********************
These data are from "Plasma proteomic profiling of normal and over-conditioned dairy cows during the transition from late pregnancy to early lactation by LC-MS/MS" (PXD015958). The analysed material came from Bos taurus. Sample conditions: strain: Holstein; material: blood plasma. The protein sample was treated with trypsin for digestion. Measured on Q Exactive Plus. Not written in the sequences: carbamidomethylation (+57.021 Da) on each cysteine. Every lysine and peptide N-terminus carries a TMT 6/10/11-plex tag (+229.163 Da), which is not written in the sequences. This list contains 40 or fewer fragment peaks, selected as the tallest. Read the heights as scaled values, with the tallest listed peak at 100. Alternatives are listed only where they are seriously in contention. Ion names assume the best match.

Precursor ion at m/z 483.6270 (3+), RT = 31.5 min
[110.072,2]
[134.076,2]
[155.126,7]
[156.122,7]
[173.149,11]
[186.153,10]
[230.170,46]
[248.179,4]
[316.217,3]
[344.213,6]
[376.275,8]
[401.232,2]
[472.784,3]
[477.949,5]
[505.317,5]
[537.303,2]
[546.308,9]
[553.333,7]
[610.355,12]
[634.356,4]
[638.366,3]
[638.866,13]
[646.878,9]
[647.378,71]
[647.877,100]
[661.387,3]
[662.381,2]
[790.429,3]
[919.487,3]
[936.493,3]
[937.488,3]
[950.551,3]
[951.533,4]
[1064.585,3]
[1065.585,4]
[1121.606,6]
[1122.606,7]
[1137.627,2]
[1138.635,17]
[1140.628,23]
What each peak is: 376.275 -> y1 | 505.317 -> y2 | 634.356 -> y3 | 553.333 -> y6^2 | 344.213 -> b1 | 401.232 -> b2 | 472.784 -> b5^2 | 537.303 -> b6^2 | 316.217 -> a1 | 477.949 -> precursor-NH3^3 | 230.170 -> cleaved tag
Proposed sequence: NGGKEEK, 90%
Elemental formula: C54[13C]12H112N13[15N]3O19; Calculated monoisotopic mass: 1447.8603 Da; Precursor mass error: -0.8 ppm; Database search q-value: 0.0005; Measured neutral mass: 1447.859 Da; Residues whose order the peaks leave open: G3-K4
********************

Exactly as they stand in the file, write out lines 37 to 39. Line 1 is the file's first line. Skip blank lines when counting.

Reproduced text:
[1065.585,4]
[1121.606,6]
[1122.606,7]